Rendering Optimizations for Virtual Reality Using Eye-Tracking

  • Shawn Matthews Ontario Tech University
  • Alvaro Uribe-Quevedo Ontario Tech University
  • Alexander Theodorou Neurofit VR Inc.


Optimizing rendering in virtual reality is an open problem in computer science. The nature of modern VR display technology (high refresh rate and increasing pixel density), coupled with the relatively slow growth modern compute capability, is leading to a bottleneck in VR performance. Some implementations will double computing because of the need of stereoscopy, and thus have higher overhead for rendering. This can be improved with Multi-View Rendering where the GPU hardware can assist in duplicating rasterization for multiple views with differing projections. More recently, perception-based rendering has gained traction, which can be further accelerated using Variable Shading Rate or Multi-Rate Shading technology found on more recent GPUs. There has also been some success in using deep neural networks to assist with transmitting foveated content over a network. The advances in the field leave many open research questions, including sparse pixel rendering, driving user attention, and techniques and methodologies for combining variable shading rate images. This review focuses research associated with rendering optimizations for virtual reality using eye tracking, since it is becoming a feature present in consumer-level head-mounted displays. From our review, affordable off-the-shelf virtual reality and eye tracking are both leading to freeing up rendering resources towards improved performance and visual fidelity, as well as providing new and exciting opportunities for human-computer interaction.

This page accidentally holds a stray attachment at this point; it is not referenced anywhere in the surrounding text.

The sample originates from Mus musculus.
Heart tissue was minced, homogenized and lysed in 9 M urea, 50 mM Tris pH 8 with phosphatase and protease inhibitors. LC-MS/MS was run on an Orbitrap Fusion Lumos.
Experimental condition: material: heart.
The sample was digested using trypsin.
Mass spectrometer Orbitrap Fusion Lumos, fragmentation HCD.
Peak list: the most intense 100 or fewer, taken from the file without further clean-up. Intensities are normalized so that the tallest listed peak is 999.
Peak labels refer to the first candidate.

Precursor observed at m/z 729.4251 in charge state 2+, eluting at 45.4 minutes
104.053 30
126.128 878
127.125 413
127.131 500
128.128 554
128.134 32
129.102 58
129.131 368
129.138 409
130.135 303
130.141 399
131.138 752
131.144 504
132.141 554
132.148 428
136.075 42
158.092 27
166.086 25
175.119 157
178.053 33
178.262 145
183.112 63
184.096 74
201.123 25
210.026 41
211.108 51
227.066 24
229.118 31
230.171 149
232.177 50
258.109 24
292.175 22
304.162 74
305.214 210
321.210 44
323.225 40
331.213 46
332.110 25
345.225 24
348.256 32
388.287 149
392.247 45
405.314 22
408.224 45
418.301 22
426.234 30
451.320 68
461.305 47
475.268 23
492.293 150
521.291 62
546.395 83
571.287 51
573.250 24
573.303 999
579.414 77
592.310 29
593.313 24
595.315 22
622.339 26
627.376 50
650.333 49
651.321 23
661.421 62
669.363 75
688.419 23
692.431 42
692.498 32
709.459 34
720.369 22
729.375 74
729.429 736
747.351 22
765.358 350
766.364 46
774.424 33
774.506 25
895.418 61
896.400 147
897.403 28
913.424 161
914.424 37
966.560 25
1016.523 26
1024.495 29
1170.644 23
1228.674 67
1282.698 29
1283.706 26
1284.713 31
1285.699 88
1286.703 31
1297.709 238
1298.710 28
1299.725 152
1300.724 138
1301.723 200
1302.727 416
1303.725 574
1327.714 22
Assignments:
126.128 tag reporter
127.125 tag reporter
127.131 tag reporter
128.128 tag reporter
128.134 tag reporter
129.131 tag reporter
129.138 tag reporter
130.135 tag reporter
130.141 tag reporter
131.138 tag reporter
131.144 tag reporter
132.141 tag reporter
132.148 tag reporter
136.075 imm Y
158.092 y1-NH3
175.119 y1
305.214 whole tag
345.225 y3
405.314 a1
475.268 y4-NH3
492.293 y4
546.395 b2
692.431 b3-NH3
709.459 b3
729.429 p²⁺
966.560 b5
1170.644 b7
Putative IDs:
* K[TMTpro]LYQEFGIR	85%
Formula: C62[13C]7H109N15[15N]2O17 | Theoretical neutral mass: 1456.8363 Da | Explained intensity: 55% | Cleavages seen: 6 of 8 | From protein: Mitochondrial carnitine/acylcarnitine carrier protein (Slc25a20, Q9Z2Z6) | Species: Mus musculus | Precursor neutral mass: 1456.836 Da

Palavras-chave: virtual reality, perception, foveated rendering, multi rate shading, multi-view rendering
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MATTHEWS, Shawn; URIBE-QUEVEDO, Alvaro; THEODOROU, Alexander. Rendering Optimizations for Virtual Reality Using Eye-Tracking. In: SIMPÓSIO DE REALIDADE VIRTUAL E AUMENTADA (SVR), 22. , 2020, Evento Online. Anais [...]. Porto Alegre: Sociedade Brasileira de Computação, 2020 . p. 274-281.